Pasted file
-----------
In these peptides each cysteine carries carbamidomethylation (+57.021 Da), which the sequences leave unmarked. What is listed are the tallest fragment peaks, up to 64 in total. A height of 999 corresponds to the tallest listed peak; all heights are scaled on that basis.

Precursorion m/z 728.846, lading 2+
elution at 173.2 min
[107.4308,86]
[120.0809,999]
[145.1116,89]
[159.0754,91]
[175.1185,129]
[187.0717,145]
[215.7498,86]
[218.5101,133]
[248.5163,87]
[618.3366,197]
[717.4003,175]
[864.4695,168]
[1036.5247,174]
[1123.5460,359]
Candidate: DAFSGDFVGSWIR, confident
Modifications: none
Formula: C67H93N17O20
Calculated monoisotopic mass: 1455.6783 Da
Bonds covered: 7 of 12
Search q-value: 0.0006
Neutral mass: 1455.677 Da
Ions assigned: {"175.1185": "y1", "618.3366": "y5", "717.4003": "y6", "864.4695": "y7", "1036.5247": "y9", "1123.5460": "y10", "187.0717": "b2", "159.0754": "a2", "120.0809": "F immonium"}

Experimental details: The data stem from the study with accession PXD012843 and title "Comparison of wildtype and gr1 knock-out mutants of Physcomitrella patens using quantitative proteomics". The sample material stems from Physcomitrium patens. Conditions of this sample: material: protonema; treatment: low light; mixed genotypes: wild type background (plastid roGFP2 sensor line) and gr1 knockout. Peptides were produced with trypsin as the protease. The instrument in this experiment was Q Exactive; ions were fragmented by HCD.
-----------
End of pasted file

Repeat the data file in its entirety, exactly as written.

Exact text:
In these peptides each cysteine carries carbamidomethylation (+57.021 Da), which the sequences leave unmarked. What is listed are the tallest fragment peaks, up to 64 in total. A height of 999 corresponds to the tallest listed peak; all heights are scaled on that basis.

Precursorion m/z 728.846, lading 2+
elution at 173.2 min
[107.4308,86]
[120.0809,999]
[145.1116,89]
[159.0754,91]
[175.1185,129]
[187.0717,145]
[215.7498,86]
[218.5101,133]
[248.5163,87]
[618.3366,197]
[717.4003,175]
[864.4695,168]
[1036.5247,174]
[1123.5460,359]
Candidate: DAFSGDFVGSWIR, confident
Modifications: none
Formula: C67H93N17O20
Calculated monoisotopic mass: 1455.6783 Da
Bonds covered: 7 of 12
Search q-value: 0.0006
Neutral mass: 1455.677 Da
Ions assigned: {"175.1185": "y1", "618.3366": "y5", "717.4003": "y6", "864.4695": "y7", "1036.5247": "y9", "1123.5460": "y10", "187.0717": "b2", "159.0754": "a2", "120.0809": "F immonium"}

Experimental details: The data stem from the study with accession PXD012843 and title "Comparison of wildtype and gr1 knock-out mutants of Physcomitrella patens using quantitative proteomics". The sample material stems from Physcomitrium patens. Conditions of this sample: material: protonema; treatment: low light; mixed genotypes: wild type background (plastid roGFP2 sensor line) and gr1 knockout. Peptides were produced with trypsin as the protease. The instrument in this experiment was Q Exactive; ions were fragmented by HCD.